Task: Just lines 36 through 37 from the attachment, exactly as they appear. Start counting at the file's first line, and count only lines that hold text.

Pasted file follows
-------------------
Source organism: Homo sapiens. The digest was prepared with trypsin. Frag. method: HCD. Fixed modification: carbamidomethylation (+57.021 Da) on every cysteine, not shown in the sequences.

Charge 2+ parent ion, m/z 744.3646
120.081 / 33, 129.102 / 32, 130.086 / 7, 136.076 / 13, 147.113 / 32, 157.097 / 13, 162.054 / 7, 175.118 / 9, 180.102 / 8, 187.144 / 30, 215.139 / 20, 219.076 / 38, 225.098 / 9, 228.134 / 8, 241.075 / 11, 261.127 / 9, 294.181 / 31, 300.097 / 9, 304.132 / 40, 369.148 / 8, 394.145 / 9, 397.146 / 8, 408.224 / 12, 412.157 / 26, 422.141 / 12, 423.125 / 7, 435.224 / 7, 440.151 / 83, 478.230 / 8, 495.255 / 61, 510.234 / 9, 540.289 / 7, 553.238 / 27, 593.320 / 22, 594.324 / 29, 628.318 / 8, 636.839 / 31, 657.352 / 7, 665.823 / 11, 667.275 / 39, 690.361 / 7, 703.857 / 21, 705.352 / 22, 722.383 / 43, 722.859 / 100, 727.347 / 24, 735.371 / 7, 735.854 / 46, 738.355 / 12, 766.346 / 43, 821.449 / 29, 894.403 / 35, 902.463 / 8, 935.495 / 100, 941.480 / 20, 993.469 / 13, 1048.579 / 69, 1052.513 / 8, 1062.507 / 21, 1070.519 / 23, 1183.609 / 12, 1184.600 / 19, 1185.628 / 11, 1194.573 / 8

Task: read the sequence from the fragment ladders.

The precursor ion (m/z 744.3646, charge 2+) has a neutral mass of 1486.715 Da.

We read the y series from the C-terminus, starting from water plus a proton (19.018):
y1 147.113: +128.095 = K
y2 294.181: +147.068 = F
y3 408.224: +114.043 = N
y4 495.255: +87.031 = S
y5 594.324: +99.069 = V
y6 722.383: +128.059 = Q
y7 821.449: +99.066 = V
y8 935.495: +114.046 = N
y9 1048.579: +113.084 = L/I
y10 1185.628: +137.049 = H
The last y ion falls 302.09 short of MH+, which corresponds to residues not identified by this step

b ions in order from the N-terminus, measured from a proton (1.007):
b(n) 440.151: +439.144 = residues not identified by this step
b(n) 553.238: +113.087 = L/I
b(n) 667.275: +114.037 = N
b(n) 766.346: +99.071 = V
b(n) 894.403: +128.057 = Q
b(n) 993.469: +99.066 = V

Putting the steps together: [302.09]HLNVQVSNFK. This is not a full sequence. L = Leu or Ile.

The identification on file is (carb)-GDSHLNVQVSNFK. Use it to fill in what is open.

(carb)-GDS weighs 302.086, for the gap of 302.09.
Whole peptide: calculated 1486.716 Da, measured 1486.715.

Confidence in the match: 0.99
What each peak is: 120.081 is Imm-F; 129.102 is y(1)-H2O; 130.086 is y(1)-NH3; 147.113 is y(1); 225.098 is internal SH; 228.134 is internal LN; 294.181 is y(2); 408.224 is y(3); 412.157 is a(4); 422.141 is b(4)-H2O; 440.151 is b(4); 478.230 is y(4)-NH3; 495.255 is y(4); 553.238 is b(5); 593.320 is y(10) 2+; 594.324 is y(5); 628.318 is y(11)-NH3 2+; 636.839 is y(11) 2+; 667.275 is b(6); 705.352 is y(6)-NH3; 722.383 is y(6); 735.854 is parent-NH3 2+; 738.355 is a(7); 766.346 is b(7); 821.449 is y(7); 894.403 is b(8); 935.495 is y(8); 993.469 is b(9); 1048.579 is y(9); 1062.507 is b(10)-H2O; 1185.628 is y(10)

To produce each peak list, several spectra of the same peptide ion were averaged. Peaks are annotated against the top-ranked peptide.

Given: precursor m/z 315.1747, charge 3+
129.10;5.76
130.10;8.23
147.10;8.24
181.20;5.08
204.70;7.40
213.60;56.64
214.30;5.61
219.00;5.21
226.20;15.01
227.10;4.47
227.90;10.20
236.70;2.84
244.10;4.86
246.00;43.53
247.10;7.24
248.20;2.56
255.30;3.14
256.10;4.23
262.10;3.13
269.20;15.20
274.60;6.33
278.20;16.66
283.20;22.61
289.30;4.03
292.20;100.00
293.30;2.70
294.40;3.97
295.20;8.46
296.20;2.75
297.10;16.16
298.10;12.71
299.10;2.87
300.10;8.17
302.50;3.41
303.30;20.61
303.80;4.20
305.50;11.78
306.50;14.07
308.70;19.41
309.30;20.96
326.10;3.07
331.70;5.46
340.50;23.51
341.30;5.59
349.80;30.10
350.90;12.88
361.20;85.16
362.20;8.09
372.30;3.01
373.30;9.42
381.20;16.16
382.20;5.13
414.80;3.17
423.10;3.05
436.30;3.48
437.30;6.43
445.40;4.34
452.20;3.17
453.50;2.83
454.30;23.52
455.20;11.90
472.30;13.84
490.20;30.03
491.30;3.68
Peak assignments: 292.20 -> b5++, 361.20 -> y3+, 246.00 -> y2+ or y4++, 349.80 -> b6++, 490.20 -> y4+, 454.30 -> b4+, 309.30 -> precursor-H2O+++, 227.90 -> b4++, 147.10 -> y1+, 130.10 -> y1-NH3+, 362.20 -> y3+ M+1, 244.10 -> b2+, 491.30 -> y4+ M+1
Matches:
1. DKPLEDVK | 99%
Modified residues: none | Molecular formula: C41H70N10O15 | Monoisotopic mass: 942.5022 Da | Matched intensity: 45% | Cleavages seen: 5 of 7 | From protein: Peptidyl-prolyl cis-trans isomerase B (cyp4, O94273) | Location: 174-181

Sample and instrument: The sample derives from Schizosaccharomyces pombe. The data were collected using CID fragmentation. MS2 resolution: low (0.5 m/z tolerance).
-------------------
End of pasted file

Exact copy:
181.20;5.08
204.70;7.40